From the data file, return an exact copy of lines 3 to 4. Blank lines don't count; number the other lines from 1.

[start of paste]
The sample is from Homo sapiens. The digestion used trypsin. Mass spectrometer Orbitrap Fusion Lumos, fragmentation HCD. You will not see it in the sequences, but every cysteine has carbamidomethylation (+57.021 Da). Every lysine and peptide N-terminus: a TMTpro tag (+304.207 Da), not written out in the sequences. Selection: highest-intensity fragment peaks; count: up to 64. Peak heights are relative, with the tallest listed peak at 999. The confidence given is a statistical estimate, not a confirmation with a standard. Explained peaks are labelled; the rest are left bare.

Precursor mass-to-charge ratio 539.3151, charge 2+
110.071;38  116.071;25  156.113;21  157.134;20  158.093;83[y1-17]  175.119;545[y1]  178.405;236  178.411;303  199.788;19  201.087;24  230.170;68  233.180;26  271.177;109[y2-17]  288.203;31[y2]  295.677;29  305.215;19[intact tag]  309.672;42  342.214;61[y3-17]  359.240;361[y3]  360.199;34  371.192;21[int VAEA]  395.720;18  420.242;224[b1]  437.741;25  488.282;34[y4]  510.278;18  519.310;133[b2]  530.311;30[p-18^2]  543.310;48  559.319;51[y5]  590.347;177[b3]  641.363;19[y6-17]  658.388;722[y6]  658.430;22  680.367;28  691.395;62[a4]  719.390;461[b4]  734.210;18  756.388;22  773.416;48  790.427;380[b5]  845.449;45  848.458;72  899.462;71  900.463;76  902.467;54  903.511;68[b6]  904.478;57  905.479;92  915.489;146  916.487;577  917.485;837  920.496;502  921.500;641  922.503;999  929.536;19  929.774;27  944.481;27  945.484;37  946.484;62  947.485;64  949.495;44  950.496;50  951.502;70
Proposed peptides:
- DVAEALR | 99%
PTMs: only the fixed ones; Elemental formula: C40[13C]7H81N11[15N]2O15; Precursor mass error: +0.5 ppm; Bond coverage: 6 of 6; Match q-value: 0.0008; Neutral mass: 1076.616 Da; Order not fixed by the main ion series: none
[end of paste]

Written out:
110.071;38  116.071;25  156.113;21  157.134;20  158.093;83[y1-17]  175.119;545[y1]  178.405;236  178.411;303  199.788;19  201.087;24  230.170;68  233.180;26  271.177;109[y2-17]  288.203;31[y2]  295.677;29  305.215;19[intact tag]  309.672;42  342.214;61[y3-17]  359.240;361[y3]  360.199;34  371.192;21[int VAEA]  395.720;18  420.242;224[b1]  437.741;25  488.282;34[y4]  510.278;18  519.310;133[b2]  530.311;30[p-18^2]  543.310;48  559.319;51[y5]  590.347;177[b3]  641.363;19[y6-17]  658.388;722[y6]  658.430;22  680.367;28  691.395;62[a4]  719.390;461[b4]  734.210;18  756.388;22  773.416;48  790.427;380[b5]  845.449;45  848.458;72  899.462;71  900.463;76  902.467;54  903.511;68[b6]  904.478;57  905.479;92  915.489;146  916.487;577  917.485;837  920.496;502  921.500;641  922.503;999  929.536;19  929.774;27  944.481;27  945.484;37  946.484;62  947.485;64  949.495;44  950.496;50  951.502;70
Proposed peptides: